In macroscopic thermodynamics, heat is defined as the energy exchanged between to large bodies at different temperatures2. This notion has been successfully extended to small systems initially prepared in thermal Gibbs states30, including qubits10. Since the interaction Hamiltonian commutes with the total Hamiltonian of the two qubits, \(\left[ {{\cal{H}}_{\mathrm{A}} + H_{\mathrm{B}},{\cal{H}}_{{\mathrm{AB}}}^{{\mathrm{eff}}}} \right] = 0\), the thermalization operation does not perform any work on the spins31. As a result, the mean energy is constant in time and the heat absorbed by one qubit is given by its internal energy variation along the dynamics, Qi = ΔEi, where \(E_i = {\mathrm{Tr}}_i{\kern 1pt} \rho _i{\cal{H}}_i\) is the z-component of the nuclear spin magnetization. For the combined system, the two heat contributions satisfy9,10,11,

$$\beta _{\mathrm{A}}Q_{\mathrm{A}} + \beta _{\mathrm{B}}Q_{\mathrm{B}} \ge {\mathrm{\Delta }}I(A:B),$$

where ΔI(A:B) is the change of mutual information between A and B. The mutual information, defined as I(A:B) = SA + SB − SAB ≥ 0, is a measure of the total correlations between two systems23, where Si = −Tri ρi ln ρi is the von Neumann entropy of state ρi. Equation (2) follows from the unitarity of the global dynamics and the Gibbs form of the initial spin states. For initially uncorrelated spins, the initial mutual information is zero. As a result, it can only increase during thermalization, ΔI(A:B) ≥ 0. Noting that QA + QB = 0 for the isolated bipartite system, we find9,10,11,

$$Q_{\mathrm{B}}\left( {\beta _{\mathrm{B}} - \beta _{\mathrm{A}}} \right) \ge 0\quad {\mathrm{(uncorrelated)}}.$$

Heat hence flows from the hot to the cold spin, QB > 0 if TA ≥ TB. This is the standard second law. By contrast, for initially correlated qubits, the mutual information may decrease during the thermal contact between the spins. In that situation, we may have9,10,11,

$$Q_{\mathrm{B}}\left( {\beta _{\mathrm{B}} - \beta _{\mathrm{A}}} \right) \le 0\quad {\mathrm{(correlated)}}.$$

Heat flows in this case from the cold to the hot qubit: the energy current is reversed. We quantitatively characterize the occurrence of such reversal by computing the heat flow at any time τ, obtaining (see the Methods section),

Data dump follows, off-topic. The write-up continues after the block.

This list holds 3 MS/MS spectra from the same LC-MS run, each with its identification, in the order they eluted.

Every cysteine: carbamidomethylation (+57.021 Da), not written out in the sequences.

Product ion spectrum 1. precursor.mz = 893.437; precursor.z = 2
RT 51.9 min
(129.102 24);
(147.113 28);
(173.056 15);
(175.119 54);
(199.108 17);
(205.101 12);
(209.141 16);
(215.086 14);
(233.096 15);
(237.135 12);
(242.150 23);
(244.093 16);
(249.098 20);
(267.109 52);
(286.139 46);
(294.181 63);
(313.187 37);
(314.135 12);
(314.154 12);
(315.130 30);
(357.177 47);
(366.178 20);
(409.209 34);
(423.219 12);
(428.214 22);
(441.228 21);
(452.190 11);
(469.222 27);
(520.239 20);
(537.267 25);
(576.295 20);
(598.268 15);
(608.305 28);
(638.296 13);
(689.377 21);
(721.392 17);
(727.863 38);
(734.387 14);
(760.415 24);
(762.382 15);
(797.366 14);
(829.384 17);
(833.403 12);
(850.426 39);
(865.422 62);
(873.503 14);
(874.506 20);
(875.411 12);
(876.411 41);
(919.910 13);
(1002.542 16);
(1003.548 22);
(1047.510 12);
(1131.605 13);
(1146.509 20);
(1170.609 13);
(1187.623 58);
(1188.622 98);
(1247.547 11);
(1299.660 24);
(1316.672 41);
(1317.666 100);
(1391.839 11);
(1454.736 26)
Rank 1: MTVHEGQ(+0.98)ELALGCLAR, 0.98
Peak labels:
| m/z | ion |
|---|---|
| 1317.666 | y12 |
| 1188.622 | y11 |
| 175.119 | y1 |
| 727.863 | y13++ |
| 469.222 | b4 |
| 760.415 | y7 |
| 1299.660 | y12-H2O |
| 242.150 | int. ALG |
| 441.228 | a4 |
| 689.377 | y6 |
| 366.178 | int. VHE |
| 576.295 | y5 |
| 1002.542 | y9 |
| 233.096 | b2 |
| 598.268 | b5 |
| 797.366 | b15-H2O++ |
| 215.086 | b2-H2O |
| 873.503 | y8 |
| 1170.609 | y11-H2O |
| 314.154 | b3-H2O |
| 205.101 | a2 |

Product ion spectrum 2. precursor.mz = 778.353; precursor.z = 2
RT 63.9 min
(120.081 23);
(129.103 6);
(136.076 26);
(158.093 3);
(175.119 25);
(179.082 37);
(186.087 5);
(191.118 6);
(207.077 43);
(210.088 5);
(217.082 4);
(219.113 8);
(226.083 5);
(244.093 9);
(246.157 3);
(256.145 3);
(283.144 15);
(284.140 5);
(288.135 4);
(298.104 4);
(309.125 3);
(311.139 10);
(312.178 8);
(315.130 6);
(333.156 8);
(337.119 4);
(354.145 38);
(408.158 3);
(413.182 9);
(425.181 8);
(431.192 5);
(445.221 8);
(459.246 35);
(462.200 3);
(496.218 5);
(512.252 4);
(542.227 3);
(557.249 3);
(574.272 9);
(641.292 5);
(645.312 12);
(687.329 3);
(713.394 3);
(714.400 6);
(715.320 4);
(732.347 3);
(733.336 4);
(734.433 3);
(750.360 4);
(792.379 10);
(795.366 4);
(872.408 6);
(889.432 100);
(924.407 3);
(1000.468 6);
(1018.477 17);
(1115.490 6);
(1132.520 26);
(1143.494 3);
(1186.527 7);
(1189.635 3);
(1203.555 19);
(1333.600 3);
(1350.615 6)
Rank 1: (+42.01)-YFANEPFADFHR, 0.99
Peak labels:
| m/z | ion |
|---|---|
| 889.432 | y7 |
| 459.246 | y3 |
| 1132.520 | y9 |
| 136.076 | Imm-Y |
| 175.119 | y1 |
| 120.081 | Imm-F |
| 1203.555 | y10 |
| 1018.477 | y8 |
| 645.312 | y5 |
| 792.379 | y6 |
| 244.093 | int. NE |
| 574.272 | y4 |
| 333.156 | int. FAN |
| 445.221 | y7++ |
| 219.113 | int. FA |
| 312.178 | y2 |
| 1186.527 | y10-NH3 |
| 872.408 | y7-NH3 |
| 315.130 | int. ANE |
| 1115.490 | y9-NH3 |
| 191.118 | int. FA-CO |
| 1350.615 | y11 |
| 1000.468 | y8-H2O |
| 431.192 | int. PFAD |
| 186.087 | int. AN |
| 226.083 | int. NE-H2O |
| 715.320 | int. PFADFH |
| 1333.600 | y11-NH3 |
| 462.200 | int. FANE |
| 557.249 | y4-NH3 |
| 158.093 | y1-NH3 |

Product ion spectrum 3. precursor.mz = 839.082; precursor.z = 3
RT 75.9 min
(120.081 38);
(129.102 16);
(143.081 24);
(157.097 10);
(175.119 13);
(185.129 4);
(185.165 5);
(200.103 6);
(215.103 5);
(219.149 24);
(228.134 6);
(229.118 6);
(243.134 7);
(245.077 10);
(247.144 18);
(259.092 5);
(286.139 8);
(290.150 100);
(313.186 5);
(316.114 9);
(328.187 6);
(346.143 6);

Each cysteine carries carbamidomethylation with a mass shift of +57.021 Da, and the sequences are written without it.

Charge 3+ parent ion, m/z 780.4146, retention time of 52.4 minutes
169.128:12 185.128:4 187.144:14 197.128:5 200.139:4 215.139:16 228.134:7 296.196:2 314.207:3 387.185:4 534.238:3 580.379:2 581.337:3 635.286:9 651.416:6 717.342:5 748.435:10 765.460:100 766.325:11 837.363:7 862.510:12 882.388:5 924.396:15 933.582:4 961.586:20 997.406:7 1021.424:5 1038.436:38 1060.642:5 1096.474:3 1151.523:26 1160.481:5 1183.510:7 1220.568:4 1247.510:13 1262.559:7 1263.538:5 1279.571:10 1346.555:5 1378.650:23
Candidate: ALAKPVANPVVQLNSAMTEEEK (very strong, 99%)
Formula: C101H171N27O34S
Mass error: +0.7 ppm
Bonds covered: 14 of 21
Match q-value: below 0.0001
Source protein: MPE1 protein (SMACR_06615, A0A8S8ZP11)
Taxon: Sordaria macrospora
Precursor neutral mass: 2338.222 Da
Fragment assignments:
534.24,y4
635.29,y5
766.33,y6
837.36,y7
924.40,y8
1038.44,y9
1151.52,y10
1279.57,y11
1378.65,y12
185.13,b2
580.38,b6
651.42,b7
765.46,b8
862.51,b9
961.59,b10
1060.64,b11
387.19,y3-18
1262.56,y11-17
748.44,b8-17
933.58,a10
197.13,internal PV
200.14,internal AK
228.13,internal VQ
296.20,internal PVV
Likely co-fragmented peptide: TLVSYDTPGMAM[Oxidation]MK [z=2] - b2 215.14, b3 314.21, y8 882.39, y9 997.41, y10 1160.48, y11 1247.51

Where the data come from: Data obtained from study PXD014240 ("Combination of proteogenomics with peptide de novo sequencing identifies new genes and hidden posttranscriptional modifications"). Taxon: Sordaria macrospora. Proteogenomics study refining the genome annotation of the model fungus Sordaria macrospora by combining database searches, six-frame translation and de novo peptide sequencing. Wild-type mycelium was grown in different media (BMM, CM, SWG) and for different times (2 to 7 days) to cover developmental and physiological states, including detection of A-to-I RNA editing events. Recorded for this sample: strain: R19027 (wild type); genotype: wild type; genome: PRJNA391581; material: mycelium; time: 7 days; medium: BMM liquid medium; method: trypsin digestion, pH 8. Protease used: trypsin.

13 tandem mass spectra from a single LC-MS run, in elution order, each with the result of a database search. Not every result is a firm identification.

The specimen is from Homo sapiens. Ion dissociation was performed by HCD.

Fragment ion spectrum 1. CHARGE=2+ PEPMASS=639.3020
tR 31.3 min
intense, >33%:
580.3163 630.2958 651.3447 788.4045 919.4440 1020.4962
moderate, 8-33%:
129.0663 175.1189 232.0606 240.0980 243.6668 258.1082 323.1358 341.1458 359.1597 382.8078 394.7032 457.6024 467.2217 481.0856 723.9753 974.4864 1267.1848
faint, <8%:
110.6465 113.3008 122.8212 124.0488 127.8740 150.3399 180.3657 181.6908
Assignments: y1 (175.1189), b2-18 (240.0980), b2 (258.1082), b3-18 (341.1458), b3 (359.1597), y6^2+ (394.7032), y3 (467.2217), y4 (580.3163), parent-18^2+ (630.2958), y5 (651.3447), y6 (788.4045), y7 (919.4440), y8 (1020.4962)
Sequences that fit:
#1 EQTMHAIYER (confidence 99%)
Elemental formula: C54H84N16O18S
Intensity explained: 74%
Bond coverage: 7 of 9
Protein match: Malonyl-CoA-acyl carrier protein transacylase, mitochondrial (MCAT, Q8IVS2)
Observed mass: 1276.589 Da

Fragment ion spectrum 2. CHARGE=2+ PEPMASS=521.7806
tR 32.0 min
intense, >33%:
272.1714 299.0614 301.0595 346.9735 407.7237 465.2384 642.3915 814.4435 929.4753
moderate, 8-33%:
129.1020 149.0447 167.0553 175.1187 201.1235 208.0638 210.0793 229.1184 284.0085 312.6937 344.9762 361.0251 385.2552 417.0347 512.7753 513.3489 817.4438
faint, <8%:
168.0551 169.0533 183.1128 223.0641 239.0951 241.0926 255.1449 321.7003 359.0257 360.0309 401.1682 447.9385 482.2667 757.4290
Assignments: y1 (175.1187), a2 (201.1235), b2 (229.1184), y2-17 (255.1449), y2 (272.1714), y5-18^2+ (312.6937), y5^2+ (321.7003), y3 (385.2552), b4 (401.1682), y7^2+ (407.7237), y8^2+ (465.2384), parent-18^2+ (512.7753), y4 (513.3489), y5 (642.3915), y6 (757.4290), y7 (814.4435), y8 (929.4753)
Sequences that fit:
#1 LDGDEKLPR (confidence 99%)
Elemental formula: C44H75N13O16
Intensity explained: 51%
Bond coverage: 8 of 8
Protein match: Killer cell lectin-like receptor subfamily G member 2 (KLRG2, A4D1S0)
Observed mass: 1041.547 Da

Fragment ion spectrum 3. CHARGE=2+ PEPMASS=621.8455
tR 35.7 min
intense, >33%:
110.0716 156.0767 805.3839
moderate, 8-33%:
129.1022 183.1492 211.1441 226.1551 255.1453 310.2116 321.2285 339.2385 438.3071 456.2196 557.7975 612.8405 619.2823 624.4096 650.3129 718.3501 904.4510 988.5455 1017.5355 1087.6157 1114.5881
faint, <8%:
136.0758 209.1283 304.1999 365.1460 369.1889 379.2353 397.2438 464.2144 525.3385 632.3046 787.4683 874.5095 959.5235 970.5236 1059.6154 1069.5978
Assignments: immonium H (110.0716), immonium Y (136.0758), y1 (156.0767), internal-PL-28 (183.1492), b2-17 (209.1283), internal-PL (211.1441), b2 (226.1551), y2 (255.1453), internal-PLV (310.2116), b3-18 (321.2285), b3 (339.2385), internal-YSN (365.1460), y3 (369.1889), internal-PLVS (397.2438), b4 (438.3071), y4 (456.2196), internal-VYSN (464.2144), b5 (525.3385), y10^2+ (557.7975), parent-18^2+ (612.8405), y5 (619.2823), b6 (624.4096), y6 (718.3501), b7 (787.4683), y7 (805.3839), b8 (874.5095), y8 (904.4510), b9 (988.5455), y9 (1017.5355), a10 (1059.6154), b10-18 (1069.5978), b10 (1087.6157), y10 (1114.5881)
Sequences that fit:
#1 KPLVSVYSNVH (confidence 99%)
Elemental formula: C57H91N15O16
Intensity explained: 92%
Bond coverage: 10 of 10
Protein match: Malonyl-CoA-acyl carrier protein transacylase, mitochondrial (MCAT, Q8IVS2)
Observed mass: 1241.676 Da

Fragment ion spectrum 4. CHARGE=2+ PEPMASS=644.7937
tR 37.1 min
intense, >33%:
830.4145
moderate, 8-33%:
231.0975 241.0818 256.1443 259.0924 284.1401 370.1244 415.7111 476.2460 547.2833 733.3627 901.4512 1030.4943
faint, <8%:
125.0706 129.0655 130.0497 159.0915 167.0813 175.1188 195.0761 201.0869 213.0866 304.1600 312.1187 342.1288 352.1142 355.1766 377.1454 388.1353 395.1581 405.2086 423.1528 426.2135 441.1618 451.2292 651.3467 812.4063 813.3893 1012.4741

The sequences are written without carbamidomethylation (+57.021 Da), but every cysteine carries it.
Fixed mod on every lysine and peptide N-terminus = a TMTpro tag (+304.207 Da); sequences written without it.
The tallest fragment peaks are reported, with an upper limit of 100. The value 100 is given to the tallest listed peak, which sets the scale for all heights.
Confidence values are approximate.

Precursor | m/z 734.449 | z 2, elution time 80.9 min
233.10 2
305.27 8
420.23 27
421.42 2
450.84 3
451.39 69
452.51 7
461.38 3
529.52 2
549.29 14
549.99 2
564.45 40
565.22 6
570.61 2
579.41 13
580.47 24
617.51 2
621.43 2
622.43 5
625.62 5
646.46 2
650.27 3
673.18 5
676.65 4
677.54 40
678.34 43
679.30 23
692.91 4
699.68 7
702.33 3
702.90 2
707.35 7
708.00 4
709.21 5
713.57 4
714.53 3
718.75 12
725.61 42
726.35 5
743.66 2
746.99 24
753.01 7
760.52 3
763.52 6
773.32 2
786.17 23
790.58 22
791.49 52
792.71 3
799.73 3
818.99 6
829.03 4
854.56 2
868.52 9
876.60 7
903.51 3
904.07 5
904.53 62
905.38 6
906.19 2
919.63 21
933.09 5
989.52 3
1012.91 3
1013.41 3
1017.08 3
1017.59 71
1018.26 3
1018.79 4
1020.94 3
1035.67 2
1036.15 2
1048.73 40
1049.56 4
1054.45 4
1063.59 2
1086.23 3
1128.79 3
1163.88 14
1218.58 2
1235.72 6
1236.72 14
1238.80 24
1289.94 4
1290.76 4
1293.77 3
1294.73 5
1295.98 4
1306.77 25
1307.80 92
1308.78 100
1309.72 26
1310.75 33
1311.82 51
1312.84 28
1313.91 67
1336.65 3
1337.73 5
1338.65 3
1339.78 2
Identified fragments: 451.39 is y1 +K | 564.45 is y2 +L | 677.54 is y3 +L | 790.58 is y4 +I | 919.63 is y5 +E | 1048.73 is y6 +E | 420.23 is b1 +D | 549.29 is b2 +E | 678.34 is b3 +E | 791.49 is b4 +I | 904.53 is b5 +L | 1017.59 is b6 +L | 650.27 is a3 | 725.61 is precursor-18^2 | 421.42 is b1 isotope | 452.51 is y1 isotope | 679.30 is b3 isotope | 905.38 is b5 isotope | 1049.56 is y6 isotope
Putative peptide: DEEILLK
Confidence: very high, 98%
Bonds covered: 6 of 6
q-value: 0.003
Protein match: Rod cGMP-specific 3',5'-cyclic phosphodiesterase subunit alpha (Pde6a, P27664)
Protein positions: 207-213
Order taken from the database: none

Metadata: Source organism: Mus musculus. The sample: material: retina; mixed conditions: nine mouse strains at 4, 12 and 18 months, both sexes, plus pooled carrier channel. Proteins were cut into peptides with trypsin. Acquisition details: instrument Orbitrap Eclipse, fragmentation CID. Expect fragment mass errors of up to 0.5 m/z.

$${\mathrm{\Delta }}\beta Q_{\mathrm{B}} = {\mathrm{\Delta }}I(A:B) + S\left( {\rho _{\mathrm{A}}^\tau \parallel \rho _{\mathrm{A}}^0} \right) + S\left( {\rho _{\mathrm{B}}^\tau \parallel \rho _{\mathrm{B}}^0} \right),$$

where Δβ = βB − βA ≥ 0 and \(S\left( {\rho _i^\tau \parallel \rho _i} \right) = {\mathrm{Tr}}_i\,\rho _i^\tau \left( {{\mathrm{ln}}\,\rho _i^\tau - {\mathrm{ln}}\,\rho _i} \right) \ge 0\) denotes the relative entropy23 between the evolved \(\rho _{{\mathrm{A(B)}}}^\tau = {\mathrm{Tr}}_{{\mathrm{B(A)}}}{\cal{U}}_\tau \rho _{{\mathrm{AB}}}^0{\cal{U}}_\tau ^\dagger\) and the initial \(\rho _{{\mathrm{A(B)}}}^0\) reduced states. The latter quantifies the entropic distance between the state at time τ and the initial thermal state. It can be interpreted as the entropy production associated with the irreversible heat transfer, or to the entropy produced during the ensuing relaxation to the initial thermal state32,33. According to Eq. (5), the direction of the energy current is therefore reversed whenever the decrease of mutual information compensates the entropy production. The fact that initial correlations may be used to decrease entropy has first been emphasized by Lloyd34 and further investigated in refs. 35,36. Heat flow reversal has recently been interpreted as a refrigeration process driven by the work potential stored in the correlations12. In that context, Eq. (5) can be seen as a generalized Clausius inequality due to the positivity of the relative entropies. The coefficient of performance of such a refrigeration is then at most that of Carnot12.